I’ve learned a lot while riding a motorcycle. But there are a few things that really stand out to me lately.
The first is that “motorcyclist” has many different meanings. It can be the weekend cruiser who gets together with friends to ride Maine’s roads to take in her beautiful scenery and have lunch somewhere remote and fantastic, or the clubbers wearing chains and riding Harleys. It can be the crotch-rocket riders who like to go fast with their friends or the rare riders who only hit the saddle a few times a year. It can be the warm-weather riders or those who ride in the pouring rain or the cold January days. It can be those who zip around town on their scooters or those who live on their bikes as if those machines are extensions of themselves.
Recognize yourself in there somewhere? Probably. No matter your cultural preference or social ideal, if you ride, then you share a lot with every other type of rider out there. We know the dangers of riding as much as the pleasures. From how four-wheel drivers disregard us, we’ve learned to be better drivers when we’re behind the wheels of our cars.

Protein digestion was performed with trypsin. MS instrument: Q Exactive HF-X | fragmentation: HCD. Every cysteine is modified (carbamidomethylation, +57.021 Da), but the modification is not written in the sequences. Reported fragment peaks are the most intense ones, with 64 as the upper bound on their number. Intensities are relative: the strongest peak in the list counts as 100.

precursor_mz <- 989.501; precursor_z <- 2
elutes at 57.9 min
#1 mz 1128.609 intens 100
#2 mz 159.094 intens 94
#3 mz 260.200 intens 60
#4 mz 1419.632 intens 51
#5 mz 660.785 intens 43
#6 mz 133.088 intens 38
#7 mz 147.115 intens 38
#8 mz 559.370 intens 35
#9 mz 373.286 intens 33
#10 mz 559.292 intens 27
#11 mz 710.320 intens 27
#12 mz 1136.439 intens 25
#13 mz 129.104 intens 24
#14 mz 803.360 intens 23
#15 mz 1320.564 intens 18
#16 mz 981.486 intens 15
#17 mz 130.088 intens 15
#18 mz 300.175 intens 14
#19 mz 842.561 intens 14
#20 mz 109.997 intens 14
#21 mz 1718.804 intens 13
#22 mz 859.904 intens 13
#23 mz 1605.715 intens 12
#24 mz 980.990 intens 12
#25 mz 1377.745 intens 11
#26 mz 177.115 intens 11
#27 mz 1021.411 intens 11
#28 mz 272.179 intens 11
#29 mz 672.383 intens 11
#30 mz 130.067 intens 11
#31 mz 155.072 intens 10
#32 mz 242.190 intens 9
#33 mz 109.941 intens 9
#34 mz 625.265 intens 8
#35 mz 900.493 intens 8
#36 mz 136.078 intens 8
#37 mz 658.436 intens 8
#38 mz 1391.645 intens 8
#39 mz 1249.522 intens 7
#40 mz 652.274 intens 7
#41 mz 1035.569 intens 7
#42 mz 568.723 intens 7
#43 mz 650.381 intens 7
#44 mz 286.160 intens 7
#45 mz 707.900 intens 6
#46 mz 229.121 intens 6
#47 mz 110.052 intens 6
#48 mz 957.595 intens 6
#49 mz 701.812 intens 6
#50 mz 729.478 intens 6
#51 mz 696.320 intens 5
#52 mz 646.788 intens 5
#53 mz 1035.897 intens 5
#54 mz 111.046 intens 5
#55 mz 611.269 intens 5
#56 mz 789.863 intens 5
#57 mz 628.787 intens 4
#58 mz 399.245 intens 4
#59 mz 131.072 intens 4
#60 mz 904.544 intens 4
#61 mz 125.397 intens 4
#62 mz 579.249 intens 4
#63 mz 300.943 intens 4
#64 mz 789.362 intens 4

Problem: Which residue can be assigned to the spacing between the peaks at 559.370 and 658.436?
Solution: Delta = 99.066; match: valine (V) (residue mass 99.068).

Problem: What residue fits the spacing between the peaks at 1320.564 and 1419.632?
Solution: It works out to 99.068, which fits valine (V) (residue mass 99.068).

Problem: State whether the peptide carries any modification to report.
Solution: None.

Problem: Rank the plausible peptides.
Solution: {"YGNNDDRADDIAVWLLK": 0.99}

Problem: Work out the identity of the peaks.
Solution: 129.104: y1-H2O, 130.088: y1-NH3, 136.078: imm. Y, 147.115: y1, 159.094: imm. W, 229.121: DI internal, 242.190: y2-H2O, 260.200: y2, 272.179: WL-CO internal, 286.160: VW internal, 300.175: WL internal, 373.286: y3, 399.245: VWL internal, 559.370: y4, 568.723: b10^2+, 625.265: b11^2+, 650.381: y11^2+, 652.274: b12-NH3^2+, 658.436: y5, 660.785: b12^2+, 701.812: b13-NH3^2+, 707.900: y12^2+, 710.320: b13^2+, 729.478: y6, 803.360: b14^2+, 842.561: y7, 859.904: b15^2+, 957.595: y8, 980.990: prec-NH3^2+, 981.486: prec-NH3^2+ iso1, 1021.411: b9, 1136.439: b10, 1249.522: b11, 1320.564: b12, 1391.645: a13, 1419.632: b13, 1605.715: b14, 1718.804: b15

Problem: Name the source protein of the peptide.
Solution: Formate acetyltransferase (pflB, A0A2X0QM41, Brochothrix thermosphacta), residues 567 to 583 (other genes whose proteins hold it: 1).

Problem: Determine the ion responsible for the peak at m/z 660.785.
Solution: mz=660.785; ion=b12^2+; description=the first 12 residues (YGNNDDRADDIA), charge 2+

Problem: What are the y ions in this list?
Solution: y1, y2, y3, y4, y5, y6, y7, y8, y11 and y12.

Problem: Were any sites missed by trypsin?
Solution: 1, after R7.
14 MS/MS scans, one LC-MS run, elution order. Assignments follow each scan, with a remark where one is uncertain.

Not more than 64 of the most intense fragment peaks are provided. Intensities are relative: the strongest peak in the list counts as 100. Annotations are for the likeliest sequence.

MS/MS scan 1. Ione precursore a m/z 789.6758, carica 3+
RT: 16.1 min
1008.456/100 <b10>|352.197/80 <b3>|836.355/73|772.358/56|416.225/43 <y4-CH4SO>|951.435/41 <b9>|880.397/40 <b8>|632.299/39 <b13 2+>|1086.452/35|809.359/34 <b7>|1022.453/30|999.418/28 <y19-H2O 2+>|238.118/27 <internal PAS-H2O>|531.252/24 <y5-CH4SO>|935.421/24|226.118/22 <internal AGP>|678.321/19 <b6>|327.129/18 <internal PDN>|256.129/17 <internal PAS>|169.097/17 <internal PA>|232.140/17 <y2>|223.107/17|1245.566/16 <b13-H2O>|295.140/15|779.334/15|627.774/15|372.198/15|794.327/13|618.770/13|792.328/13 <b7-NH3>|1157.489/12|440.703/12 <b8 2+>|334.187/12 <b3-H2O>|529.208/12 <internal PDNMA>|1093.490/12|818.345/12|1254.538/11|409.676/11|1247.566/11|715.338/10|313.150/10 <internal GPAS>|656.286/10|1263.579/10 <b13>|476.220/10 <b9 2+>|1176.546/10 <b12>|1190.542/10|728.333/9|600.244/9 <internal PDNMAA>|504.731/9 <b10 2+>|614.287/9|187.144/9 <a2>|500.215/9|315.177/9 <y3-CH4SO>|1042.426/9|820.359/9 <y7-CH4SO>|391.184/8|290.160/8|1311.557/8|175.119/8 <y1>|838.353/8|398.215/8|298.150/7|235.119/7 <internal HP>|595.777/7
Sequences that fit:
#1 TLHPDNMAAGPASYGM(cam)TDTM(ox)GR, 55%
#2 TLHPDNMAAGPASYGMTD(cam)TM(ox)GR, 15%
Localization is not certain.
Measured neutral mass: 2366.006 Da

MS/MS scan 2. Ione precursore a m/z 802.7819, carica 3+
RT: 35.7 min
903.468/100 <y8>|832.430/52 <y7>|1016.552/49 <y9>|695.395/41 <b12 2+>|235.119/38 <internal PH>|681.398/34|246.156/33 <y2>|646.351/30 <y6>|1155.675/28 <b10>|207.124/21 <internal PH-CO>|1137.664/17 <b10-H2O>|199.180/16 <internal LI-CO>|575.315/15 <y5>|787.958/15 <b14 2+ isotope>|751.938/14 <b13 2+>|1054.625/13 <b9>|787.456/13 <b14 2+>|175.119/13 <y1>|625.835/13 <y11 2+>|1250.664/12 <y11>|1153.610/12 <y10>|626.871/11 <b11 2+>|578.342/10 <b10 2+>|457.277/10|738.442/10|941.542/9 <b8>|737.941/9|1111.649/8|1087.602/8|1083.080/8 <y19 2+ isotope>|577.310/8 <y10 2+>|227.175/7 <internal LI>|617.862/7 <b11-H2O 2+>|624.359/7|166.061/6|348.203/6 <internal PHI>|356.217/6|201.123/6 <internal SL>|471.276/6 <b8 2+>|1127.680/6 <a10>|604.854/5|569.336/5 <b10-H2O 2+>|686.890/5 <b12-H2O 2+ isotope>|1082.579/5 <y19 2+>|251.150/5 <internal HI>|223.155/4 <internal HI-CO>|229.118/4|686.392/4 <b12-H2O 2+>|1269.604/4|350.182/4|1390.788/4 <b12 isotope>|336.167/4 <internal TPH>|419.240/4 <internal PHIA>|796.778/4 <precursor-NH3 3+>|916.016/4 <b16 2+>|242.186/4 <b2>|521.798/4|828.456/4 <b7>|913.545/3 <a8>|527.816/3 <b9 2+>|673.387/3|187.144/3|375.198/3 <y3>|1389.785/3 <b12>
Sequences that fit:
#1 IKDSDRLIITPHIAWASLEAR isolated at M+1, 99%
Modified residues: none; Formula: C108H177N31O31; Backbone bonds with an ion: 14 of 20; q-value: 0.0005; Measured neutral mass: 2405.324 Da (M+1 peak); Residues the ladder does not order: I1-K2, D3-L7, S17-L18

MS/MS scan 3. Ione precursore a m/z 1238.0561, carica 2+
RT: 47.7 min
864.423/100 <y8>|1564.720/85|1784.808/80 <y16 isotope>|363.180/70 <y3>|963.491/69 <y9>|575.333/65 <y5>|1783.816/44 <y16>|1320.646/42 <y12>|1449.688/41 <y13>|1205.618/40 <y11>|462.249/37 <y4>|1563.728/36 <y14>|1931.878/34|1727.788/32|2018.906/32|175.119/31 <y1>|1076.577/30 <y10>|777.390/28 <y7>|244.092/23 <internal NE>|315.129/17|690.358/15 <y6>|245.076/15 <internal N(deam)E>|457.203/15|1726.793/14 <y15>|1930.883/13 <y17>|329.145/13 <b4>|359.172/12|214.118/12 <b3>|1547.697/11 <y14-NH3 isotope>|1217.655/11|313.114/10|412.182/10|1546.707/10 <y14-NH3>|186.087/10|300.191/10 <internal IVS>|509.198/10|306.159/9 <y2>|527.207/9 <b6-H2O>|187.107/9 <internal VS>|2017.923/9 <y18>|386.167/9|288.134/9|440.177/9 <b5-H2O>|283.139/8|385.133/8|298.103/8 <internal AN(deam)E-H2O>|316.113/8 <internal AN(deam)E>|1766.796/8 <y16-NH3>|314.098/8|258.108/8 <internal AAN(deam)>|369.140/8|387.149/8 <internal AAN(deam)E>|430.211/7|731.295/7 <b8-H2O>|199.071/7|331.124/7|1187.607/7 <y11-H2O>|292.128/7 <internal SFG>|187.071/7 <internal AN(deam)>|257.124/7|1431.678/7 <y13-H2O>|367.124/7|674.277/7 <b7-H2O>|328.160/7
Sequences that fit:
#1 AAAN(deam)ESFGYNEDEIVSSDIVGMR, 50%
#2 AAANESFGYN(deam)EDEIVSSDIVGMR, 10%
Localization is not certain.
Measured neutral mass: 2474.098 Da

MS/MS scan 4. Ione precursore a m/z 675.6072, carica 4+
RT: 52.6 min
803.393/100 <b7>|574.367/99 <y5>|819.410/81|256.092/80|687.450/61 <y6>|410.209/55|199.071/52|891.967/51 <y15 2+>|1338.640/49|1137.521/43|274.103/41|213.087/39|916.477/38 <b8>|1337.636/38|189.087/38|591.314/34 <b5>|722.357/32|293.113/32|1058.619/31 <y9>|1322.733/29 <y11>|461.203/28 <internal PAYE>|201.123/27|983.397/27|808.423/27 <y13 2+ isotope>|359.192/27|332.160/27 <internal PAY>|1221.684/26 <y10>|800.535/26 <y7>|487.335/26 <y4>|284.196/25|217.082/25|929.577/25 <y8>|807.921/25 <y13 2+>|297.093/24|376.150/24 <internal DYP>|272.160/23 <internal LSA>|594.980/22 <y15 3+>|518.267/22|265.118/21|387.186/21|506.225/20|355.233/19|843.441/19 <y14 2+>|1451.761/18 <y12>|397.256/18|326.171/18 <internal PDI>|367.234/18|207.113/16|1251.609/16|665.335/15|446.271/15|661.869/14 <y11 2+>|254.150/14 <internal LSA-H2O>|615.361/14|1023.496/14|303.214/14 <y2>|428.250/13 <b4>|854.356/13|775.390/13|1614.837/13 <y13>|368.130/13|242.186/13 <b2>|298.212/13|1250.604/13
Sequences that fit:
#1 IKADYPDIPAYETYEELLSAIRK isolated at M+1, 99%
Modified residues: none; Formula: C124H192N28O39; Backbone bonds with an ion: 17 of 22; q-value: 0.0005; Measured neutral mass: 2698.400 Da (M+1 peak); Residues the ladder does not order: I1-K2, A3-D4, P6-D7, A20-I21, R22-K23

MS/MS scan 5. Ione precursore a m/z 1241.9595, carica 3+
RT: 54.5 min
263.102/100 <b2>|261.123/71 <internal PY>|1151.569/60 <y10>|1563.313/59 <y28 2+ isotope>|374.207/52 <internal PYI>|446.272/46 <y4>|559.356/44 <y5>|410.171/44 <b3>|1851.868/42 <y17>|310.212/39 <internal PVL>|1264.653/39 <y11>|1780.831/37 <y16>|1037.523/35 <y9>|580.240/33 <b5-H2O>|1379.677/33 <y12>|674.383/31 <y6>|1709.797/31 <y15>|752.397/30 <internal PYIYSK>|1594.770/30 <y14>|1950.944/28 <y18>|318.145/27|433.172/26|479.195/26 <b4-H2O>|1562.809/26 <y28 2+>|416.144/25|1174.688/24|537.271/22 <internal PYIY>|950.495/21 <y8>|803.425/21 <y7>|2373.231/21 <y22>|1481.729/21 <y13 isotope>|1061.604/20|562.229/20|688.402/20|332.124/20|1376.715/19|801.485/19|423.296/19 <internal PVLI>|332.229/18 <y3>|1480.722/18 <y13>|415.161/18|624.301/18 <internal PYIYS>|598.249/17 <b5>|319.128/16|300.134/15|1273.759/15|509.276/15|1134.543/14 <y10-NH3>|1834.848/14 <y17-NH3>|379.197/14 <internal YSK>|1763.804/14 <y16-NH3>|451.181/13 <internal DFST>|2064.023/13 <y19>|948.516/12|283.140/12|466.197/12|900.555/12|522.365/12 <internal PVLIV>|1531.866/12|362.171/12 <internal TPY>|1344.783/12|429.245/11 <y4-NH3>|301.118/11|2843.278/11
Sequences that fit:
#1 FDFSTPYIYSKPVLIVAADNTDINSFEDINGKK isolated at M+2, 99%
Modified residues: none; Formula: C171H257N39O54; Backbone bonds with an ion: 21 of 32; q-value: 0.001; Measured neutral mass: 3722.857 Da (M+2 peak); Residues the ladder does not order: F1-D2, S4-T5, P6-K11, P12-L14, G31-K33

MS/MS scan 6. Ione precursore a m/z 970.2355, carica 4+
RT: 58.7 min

Mostly, we have that one idea that binds us. Whatever it means specifically to you, riding is fun. We wouldn’t do it if it weren’t. We wouldn’t spend all that money on bikes and helmets and leather and riding gear if it weren’t. We’d just sink all that money into tricking out our four-wheeled vehicles instead.
That one strong thread links us all. I created Maine RiderZine to create a place for motorcyclists of all stripes to come together and find feature stories about great rides and marvelous places to eat, reviews about new bikes and products, and to learn about motorcycle safety. Maine RiderZine is designed to become a place where we can all hang out to learn, discuss and debate, notify and popularize.
This project began as a way to popularize the safety issues we face as motorcyclists. In the wake of 2015 being the worst year for motorcycle deaths in 25 years, it seems appropriate. But while we all agree that safety is very important, let’s face it: If I started a motorcycle-safety site, everyone would applaud and congratulate me and tell me what a great thing I’m doing… but nobody would frequent it. They’d visit once and be done with it.
I hope that by building a flourishing online community that interests bikers of all types that I can inject those tips and stories about safety into your biking lives. But in order to do that, we need to build an audience. That’s why I’m dedicating a lot of my time to writing content for Maine RiderZine — to give you something that will make you want to return.
To that end, please check back with us on a regular basis as this site grows. And by all means tell your motorcycling friends. What this site becomes will benefit us all.